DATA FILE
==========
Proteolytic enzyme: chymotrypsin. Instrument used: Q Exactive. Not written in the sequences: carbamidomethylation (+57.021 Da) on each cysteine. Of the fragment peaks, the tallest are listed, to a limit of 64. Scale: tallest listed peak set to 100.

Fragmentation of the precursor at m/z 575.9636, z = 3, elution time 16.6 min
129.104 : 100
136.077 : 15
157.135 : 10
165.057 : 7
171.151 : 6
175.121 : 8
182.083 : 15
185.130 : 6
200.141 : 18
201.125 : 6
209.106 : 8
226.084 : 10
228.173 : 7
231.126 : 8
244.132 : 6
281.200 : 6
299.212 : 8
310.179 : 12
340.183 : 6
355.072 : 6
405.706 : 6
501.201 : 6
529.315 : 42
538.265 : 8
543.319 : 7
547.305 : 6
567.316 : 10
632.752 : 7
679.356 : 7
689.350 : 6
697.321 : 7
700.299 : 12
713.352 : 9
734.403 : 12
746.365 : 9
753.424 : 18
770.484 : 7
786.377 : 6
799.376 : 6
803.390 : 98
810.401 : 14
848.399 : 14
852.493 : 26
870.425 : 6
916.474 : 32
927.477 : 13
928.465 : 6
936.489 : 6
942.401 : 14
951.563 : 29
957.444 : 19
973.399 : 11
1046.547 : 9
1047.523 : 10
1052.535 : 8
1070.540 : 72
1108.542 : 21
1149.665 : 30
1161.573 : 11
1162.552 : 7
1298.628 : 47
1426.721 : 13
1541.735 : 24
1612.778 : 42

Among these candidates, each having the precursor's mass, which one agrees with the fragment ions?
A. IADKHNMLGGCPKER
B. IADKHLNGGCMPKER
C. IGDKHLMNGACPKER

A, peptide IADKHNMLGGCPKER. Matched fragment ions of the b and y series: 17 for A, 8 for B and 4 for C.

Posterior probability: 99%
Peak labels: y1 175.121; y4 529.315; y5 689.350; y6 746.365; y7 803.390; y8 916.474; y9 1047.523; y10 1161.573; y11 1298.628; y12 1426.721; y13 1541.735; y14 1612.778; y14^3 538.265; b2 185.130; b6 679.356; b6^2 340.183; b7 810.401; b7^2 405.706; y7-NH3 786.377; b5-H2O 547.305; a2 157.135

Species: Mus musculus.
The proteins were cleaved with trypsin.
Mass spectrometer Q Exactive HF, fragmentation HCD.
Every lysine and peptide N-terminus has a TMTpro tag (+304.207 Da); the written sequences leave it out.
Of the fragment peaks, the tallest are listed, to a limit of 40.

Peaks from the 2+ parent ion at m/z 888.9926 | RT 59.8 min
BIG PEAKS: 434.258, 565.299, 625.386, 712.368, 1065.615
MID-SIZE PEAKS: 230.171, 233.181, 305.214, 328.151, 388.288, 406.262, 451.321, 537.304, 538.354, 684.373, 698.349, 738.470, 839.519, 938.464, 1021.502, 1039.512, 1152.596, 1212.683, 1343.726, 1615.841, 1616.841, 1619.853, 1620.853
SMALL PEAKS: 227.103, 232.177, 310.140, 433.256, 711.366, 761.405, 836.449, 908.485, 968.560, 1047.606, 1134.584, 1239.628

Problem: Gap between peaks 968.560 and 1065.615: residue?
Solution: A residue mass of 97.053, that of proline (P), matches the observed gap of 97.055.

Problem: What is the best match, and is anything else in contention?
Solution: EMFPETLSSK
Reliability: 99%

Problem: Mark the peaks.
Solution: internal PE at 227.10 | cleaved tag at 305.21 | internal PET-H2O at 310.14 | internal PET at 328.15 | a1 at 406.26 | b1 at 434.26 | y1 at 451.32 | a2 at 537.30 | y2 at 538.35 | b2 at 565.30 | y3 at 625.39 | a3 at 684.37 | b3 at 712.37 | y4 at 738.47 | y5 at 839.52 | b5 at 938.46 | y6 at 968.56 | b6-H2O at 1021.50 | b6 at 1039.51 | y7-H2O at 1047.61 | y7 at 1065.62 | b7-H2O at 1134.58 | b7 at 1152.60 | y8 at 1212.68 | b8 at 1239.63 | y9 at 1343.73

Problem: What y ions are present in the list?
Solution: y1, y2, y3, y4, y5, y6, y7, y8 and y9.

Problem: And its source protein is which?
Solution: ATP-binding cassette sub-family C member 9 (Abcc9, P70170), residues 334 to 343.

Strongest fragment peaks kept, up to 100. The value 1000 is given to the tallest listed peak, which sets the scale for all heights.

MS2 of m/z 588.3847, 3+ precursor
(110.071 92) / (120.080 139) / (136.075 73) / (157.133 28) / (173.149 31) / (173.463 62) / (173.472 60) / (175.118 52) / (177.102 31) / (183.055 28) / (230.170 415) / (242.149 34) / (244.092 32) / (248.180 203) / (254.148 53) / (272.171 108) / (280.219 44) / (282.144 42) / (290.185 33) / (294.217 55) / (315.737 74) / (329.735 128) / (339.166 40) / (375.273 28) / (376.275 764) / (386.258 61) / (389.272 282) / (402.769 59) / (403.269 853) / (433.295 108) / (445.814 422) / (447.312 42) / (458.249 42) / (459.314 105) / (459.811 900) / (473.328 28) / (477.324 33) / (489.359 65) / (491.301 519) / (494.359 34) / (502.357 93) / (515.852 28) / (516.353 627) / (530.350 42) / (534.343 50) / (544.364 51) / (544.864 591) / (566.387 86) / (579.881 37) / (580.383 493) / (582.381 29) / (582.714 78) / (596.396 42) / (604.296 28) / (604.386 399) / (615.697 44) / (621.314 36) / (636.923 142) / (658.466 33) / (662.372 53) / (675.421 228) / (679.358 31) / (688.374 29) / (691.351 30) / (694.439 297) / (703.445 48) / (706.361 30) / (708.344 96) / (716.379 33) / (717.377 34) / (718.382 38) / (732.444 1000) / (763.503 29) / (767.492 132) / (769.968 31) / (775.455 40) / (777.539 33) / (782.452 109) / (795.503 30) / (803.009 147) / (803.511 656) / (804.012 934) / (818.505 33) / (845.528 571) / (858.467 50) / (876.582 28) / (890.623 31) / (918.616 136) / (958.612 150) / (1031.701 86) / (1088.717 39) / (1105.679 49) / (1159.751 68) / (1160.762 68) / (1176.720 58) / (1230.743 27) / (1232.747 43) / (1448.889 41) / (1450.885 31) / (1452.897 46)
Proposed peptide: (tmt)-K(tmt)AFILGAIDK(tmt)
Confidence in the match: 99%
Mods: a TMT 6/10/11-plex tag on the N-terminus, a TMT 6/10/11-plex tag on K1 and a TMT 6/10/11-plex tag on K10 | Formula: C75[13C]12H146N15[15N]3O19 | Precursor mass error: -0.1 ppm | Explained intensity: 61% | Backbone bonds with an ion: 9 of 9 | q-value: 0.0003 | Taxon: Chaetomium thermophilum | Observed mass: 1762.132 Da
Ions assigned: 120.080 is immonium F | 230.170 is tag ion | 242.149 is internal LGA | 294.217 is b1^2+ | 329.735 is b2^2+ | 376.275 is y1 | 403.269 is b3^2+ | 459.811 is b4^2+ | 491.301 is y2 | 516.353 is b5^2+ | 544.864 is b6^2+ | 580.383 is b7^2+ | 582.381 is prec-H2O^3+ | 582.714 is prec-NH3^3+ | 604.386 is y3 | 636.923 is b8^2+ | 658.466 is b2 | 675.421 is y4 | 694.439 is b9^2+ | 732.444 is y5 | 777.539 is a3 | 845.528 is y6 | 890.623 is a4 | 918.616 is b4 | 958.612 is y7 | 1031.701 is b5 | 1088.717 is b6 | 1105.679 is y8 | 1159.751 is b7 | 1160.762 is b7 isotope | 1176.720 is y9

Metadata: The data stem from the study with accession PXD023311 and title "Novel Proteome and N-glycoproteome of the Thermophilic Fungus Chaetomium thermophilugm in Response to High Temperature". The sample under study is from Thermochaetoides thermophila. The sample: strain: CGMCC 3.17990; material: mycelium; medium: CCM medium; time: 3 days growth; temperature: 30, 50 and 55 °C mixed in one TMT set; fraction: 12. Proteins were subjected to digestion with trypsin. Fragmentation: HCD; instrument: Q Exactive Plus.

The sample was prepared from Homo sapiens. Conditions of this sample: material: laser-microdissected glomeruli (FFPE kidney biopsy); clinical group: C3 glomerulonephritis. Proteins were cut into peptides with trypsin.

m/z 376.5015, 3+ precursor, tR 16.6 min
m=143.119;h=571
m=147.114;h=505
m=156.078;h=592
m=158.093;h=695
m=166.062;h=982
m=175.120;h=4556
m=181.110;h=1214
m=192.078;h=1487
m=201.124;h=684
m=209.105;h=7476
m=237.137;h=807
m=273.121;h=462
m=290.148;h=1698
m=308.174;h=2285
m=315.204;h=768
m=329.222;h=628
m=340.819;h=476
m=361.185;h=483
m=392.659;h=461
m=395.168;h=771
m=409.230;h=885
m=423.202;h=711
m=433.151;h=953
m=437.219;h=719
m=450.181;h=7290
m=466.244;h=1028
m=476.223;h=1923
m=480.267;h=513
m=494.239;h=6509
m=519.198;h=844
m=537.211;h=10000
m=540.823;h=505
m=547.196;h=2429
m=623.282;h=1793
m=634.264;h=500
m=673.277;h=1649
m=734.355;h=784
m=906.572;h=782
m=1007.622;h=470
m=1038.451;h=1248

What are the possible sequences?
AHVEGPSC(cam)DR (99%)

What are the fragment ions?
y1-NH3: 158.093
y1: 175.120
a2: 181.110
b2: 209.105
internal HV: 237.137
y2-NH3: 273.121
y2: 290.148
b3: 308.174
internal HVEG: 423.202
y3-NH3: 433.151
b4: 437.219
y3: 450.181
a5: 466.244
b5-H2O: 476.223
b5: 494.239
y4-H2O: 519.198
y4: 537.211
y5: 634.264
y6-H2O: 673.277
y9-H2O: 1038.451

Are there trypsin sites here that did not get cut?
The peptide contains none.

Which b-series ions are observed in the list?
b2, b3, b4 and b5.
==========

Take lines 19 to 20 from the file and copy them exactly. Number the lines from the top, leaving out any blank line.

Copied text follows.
299.212 : 8
310.179 : 12